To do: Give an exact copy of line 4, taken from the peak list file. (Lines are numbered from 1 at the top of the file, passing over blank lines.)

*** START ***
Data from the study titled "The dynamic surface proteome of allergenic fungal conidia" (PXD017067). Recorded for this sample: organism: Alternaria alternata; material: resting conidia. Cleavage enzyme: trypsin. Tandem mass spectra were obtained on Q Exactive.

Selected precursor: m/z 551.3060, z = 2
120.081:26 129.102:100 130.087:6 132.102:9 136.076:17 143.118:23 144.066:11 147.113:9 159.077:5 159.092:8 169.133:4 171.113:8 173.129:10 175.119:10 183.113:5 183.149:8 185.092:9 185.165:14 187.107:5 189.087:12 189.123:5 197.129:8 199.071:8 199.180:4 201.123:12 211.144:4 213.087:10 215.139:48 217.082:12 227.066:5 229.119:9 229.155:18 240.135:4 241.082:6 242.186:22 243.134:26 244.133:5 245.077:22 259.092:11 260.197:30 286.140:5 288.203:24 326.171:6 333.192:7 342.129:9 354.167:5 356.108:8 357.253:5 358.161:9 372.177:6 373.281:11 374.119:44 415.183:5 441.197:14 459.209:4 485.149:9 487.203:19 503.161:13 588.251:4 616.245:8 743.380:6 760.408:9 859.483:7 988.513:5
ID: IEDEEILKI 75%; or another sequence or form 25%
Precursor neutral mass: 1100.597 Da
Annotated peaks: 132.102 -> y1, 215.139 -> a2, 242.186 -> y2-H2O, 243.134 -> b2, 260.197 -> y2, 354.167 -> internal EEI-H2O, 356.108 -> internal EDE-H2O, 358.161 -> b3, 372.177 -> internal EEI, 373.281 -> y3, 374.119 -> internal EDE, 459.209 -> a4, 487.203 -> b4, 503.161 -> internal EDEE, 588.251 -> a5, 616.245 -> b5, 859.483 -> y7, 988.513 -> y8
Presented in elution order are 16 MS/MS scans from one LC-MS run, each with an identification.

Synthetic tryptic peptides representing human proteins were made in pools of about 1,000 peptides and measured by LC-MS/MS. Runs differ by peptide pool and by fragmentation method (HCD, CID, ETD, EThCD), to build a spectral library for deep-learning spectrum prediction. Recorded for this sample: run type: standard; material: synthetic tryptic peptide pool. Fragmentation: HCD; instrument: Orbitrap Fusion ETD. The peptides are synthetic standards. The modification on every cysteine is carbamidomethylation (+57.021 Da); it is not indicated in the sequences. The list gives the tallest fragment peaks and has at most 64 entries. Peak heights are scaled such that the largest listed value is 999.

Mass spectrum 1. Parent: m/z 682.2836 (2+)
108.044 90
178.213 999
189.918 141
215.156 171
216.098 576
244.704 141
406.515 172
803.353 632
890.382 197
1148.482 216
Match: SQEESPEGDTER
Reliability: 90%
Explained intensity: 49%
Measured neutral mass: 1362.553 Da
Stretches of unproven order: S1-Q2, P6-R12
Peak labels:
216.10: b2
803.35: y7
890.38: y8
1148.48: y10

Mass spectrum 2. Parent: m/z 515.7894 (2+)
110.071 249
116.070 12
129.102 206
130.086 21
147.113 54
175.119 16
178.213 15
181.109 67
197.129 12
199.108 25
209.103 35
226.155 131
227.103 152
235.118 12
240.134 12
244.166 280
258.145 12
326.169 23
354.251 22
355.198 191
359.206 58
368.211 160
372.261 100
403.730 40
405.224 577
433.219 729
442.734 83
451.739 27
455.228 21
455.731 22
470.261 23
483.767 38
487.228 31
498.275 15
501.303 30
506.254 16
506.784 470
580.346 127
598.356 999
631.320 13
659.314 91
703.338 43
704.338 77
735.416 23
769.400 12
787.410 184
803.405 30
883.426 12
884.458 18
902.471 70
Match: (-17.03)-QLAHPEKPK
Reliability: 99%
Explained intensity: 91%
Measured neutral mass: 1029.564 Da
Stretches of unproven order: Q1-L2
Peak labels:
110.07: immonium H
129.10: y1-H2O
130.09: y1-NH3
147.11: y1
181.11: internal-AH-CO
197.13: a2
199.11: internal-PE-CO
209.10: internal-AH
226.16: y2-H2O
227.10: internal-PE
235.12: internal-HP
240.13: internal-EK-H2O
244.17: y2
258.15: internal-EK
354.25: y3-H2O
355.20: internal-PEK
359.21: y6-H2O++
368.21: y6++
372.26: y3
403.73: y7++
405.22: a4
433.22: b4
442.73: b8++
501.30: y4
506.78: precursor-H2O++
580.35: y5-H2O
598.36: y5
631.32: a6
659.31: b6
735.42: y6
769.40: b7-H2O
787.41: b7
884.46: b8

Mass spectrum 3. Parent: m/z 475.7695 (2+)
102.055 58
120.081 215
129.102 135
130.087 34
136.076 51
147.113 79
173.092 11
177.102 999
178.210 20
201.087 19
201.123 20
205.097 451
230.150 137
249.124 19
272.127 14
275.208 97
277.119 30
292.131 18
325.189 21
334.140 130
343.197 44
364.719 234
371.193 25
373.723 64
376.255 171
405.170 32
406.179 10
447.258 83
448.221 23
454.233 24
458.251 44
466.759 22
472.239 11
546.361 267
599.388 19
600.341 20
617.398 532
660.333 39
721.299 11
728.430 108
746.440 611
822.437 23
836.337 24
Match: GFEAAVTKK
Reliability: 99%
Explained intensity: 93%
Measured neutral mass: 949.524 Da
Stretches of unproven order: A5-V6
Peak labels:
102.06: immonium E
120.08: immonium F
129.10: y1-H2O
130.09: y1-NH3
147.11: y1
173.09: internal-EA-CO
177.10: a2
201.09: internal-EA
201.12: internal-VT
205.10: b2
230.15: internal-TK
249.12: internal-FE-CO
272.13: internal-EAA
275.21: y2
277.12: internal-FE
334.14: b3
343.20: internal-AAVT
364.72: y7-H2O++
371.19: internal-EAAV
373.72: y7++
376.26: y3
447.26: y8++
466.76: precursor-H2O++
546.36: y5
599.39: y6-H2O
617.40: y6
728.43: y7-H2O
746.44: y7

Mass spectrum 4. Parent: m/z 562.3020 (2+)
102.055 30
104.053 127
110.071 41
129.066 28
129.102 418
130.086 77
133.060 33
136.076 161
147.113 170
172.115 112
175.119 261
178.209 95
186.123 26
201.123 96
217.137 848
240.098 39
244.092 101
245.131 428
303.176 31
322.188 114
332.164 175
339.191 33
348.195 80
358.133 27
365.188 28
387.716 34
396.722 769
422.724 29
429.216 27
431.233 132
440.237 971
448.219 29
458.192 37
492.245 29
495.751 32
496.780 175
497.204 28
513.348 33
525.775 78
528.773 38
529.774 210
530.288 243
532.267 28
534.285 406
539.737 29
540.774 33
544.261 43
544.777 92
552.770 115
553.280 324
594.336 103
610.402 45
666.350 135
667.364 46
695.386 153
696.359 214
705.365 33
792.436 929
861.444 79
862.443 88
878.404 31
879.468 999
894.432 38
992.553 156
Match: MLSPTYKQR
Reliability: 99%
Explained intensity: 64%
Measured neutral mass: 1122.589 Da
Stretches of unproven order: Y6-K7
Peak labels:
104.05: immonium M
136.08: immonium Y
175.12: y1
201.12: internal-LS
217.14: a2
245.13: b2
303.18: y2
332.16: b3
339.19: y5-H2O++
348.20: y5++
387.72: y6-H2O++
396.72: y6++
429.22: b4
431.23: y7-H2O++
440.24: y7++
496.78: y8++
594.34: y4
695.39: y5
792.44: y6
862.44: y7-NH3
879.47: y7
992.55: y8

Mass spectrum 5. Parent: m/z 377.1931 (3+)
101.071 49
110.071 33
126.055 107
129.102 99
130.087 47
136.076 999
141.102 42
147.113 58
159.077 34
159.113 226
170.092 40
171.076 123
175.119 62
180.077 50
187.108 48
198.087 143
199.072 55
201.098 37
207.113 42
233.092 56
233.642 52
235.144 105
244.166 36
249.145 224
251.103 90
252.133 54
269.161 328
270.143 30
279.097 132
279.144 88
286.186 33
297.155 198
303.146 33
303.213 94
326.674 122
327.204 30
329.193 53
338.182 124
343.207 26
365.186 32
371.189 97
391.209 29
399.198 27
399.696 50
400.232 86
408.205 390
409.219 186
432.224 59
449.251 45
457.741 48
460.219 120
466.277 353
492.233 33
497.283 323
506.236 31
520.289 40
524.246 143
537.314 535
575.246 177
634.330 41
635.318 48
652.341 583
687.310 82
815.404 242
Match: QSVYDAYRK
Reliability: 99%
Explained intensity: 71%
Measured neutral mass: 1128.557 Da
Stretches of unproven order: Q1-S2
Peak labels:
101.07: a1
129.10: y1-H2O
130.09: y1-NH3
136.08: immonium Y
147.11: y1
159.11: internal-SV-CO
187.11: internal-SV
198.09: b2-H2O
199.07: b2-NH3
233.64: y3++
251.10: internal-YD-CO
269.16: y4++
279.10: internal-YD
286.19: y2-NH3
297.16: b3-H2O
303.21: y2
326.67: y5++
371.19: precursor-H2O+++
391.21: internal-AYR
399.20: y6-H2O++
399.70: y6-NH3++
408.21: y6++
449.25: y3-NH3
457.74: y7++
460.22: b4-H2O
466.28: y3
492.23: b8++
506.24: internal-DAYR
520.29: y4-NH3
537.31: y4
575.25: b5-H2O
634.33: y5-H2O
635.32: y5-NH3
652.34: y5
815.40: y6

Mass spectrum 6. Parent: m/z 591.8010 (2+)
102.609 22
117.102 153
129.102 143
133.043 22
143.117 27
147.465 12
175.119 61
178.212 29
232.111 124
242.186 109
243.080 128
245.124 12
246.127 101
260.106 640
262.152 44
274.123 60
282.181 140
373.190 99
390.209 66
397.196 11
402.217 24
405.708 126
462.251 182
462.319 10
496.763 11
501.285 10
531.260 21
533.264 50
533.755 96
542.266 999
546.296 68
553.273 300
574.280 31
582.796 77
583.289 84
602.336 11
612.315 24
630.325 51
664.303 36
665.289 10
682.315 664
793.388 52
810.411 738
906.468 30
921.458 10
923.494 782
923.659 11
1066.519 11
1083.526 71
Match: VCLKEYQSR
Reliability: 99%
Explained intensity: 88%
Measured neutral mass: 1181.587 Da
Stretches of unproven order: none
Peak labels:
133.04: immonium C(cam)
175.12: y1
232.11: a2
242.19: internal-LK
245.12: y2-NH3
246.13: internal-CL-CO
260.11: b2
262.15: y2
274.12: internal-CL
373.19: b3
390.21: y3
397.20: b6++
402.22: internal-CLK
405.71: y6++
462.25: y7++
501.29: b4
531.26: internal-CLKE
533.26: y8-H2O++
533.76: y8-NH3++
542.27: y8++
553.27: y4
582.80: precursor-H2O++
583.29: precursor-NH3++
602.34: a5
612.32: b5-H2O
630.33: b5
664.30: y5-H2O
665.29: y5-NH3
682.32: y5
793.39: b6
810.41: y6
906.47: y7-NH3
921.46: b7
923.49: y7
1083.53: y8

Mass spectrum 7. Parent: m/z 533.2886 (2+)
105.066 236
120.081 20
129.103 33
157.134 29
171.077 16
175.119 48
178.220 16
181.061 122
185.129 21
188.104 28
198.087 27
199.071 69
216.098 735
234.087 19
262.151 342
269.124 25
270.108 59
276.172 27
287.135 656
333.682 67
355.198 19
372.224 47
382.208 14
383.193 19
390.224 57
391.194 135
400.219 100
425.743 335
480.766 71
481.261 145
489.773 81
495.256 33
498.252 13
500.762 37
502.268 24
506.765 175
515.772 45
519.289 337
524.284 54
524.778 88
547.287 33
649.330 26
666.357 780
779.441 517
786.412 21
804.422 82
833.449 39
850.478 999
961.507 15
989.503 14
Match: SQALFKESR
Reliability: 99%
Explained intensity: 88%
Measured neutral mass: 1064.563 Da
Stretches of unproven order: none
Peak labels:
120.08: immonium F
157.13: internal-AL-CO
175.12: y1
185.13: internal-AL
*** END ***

ID: IEDEEILKI 75%; or another sequence or form 25%